Page 7 - DUT Conduit Dec21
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 Graduation 2021
DUT Teac’ hing Assistant Awarded Master s Degree Cum Laude
  Tackling Graduate Unemployment
Waheeda Peters
“It is my dream to wear a red
gown one day and obtaining
my Master’s is a step closer
to this goal,” said an elated
Ms Bajabulile (Jabu) Mavundla.
She graduated with a Masters
in Management Sciences
specialising in Public Relations
Management at DUT’s virtual
graduation ceremony on 1
December 2021. Pictured: Jabu Mavundla
Integrated Learning (WIL) as a key driver to address graduate unemployment,” she said. “However, I have witnessed students on work placements given menial duties like making tea for senior staff and doing administrative work.”
Her study examined industry players and students’ perceptions of the effectiveness of the WIL programme and
 She added that her family pray for everything and anything. When they received the news their reaction was: ‘God has done a great thing.’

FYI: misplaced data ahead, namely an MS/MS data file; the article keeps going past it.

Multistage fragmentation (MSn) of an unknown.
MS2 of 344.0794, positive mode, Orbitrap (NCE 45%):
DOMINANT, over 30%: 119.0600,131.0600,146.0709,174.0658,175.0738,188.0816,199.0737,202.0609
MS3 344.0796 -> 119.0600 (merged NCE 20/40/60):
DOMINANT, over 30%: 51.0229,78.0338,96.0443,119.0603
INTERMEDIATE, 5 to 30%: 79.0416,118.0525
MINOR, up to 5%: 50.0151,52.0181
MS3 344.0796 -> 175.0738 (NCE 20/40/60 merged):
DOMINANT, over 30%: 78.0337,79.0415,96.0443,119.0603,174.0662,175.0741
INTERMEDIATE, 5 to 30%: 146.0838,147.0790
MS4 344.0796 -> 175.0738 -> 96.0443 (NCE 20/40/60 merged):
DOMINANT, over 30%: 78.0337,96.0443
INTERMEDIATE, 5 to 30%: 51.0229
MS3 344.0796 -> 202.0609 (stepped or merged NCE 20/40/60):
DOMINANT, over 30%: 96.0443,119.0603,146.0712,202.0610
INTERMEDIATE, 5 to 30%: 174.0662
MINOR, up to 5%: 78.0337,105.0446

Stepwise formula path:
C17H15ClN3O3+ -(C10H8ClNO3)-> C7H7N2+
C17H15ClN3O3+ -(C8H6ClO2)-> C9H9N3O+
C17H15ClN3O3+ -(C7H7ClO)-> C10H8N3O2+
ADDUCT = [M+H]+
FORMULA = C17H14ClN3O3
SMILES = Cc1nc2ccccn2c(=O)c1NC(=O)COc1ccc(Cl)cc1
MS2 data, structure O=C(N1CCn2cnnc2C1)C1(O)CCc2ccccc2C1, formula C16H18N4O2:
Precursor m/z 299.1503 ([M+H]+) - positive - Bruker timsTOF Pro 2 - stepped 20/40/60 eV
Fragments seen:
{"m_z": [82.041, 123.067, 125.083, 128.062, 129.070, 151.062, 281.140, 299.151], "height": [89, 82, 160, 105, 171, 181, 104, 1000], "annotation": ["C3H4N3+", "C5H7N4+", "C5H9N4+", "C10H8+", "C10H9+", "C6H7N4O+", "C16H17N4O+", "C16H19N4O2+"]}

Mavundla’s dissertation is titled: ‘Stakeholder Expectations and Perceptions of Work Integrated Learning: A Case Study of Public Relations Programme at the Durban University of Technology.’
“Unemployment is a global challenge and statistics point to a high percentage of unemployed graduates in South Africa due to the fact that they lack the skills required by industry. The Department of Higher Education and Training and the Council on Higher Education have proposed Work
their views on changes that could be made to improve the curriculum.
Mavundla remarked that it was not easy being a DUT employee, a student and a wife and mother and that it taught her the importance of time management. She thanked her supervisor, Professor Renitha Rampersad, for her support, and DUT for funding her studies as well as the resources available to students.
Mavundla is currently busy with her PhD proposal. Her advice to students is:
“Think like researchers, be critical, be curious and be focused. Make time for yourself and never neglect your family as they are your pillar of strength.”
Simangele Zuma
Teaching Assistant in the Faculty of Accounting and Informatics, Mr Raymond Mutanga was awarded
his Master of Information and Communications Technology
He is grateful to his family for being part of his journey from day one and said that they were thrilled when
they heard the news.
Mutanga noted that it was difficult to strike a balance between work and studying. However, midway through his Master’s journey, he adopted the time management matrix
 cum laude and received a Dean’s Merit Award at DUT’s Virtual Summer Graduation on 1 December 2021.